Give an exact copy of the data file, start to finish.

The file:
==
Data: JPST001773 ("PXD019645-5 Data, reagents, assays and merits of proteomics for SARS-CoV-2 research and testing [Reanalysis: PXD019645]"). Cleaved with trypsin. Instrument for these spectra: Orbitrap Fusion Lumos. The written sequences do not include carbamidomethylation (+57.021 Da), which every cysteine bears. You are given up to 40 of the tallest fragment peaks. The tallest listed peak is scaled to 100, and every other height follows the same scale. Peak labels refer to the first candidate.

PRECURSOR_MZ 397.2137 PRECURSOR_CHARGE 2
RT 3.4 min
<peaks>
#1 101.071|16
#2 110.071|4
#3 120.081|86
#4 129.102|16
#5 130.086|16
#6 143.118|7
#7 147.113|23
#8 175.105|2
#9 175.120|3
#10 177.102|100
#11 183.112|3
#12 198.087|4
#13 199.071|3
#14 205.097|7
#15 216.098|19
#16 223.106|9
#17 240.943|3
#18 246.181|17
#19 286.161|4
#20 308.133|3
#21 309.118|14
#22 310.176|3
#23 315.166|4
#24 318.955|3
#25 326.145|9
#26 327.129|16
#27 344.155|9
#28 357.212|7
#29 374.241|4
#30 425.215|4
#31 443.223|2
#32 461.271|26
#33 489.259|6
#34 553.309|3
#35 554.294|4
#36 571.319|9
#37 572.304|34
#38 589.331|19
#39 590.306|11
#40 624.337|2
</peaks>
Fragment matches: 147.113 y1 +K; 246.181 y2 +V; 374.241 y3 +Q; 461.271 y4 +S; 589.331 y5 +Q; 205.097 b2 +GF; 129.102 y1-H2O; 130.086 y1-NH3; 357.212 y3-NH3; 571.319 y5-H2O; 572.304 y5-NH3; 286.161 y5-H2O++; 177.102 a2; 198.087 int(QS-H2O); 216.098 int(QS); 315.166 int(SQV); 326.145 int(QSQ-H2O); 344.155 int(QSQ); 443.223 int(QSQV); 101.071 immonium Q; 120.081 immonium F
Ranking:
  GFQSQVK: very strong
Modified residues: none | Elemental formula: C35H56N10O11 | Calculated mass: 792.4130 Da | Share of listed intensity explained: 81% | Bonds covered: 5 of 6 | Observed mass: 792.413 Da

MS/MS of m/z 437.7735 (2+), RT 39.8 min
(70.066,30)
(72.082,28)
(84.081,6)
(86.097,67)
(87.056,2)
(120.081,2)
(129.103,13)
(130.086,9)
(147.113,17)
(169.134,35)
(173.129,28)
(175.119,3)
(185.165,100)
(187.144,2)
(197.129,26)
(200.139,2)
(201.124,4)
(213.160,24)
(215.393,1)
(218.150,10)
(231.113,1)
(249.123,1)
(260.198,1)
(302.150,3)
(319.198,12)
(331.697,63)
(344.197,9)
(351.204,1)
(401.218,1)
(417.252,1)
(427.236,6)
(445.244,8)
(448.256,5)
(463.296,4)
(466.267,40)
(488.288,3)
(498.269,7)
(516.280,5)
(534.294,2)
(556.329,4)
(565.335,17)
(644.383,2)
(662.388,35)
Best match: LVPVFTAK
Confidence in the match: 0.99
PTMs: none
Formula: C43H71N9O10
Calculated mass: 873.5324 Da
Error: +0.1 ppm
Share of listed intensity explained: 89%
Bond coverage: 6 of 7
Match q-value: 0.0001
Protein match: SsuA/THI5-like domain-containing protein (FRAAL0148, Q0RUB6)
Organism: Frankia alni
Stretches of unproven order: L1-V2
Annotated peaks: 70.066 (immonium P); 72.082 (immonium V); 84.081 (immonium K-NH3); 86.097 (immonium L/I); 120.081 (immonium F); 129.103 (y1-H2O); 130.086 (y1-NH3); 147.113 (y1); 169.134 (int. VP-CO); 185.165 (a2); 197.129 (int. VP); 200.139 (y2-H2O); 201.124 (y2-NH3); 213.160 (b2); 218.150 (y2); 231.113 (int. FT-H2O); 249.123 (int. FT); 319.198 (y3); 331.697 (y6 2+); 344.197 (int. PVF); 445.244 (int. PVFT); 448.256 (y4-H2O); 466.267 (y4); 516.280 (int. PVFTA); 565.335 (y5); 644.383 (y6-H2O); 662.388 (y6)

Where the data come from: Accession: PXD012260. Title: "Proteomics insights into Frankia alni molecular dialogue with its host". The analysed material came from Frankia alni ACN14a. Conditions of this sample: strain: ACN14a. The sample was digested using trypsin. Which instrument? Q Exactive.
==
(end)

Data: JPST001773 ("PXD019645-5 Data, reagents, assays and merits of proteomics for SARS-CoV-2 research and testing [Reanalysis: PXD019645]"). Cleaved with trypsin. Instrument for these spectra: Orbitrap Fusion Lumos. The written sequences do not include carbamidomethylation (+57.021 Da), which every cysteine bears. You are given up to 40 of the tallest fragment peaks. The tallest listed peak is scaled to 100, and every other height follows the same scale. Peak labels refer to the first candidate.

PRECURSOR_MZ 397.2137 PRECURSOR_CHARGE 2
RT 3.4 min
<peaks>
#1 101.071|16
#2 110.071|4
#3 120.081|86
#4 129.102|16
#5 130.086|16
#6 143.118|7
#7 147.113|23
#8 175.105|2
#9 175.120|3
#10 177.102|100
#11 183.112|3
#12 198.087|4
#13 199.071|3
#14 205.097|7
#15 216.098|19
#16 223.106|9
#17 240.943|3
#18 246.181|17
#19 286.161|4
#20 308.133|3
#21 309.118|14
#22 310.176|3
#23 315.166|4
#24 318.955|3
#25 326.145|9
#26 327.129|16
#27 344.155|9
#28 357.212|7
#29 374.241|4
#30 425.215|4
#31 443.223|2
#32 461.271|26
#33 489.259|6
#34 553.309|3
#35 554.294|4
#36 571.319|9
#37 572.304|34
#38 589.331|19
#39 590.306|11
#40 624.337|2
</peaks>
Fragment matches: 147.113 y1 +K; 246.181 y2 +V; 374.241 y3 +Q; 461.271 y4 +S; 589.331 y5 +Q; 205.097 b2 +GF; 129.102 y1-H2O; 130.086 y1-NH3; 357.212 y3-NH3; 571.319 y5-H2O; 572.304 y5-NH3; 286.161 y5-H2O++; 177.102 a2; 198.087 int(QS-H2O); 216.098 int(QS); 315.166 int(SQV); 326.145 int(QSQ-H2O); 344.155 int(QSQ); 443.223 int(QSQV); 101.071 immonium Q; 120.081 immonium F
Ranking:
  GFQSQVK: very strong
Modified residues: none | Elemental formula: C35H56N10O11 | Calculated mass: 792.4130 Da | Share of listed intensity explained: 81% | Bonds covered: 5 of 6 | Observed mass: 792.413 Da

MS/MS of m/z 437.7735 (2+), RT 39.8 min
(70.066,30)
(72.082,28)
(84.081,6)
(86.097,67)
(87.056,2)
(120.081,2)
(129.103,13)
(130.086,9)
(147.113,17)
(169.134,35)
(173.129,28)
(175.119,3)
(185.165,100)
(187.144,2)
(197.129,26)
(200.139,2)
(201.124,4)
(213.160,24)
(215.393,1)
(218.150,10)
(231.113,1)
(249.123,1)
(260.198,1)
(302.150,3)
(319.198,12)
(331.697,63)
(344.197,9)
(351.204,1)
(401.218,1)
(417.252,1)
(427.236,6)
(445.244,8)
(448.256,5)
(463.296,4)
(466.267,40)
(488.288,3)
(498.269,7)
(516.280,5)
(534.294,2)
(556.329,4)
(565.335,17)
(644.383,2)
(662.388,35)
Best match: LVPVFTAK
Confidence in the match: 0.99
PTMs: none
Formula: C43H71N9O10
Calculated mass: 873.5324 Da
Error: +0.1 ppm
Share of listed intensity explained: 89%
Bond coverage: 6 of 7
Match q-value: 0.0001
Protein match: SsuA/THI5-like domain-containing protein (FRAAL0148, Q0RUB6)
Organism: Frankia alni
Stretches of unproven order: L1-V2
Annotated peaks: 70.066 (immonium P); 72.082 (immonium V); 84.081 (immonium K-NH3); 86.097 (immonium L/I); 120.081 (immonium F); 129.103 (y1-H2O); 130.086 (y1-NH3); 147.113 (y1); 169.134 (int. VP-CO); 185.165 (a2); 197.129 (int. VP); 200.139 (y2-H2O); 201.124 (y2-NH3); 213.160 (b2); 218.150 (y2); 231.113 (int. FT-H2O); 249.123 (int. FT); 319.198 (y3); 331.697 (y6 2+); 344.197 (int. PVF); 445.244 (int. PVFT); 448.256 (y4-H2O); 466.267 (y4); 516.280 (int. PVFTA); 565.335 (y5); 644.383 (y6-H2O); 662.388 (y6)

Where the data come from: Accession: PXD012260. Title: "Proteomics insights into Frankia alni molecular dialogue with its host". The analysed material came from Frankia alni ACN14a. Conditions of this sample: strain: ACN14a. The sample was digested using trypsin. Which instrument? Q Exactive.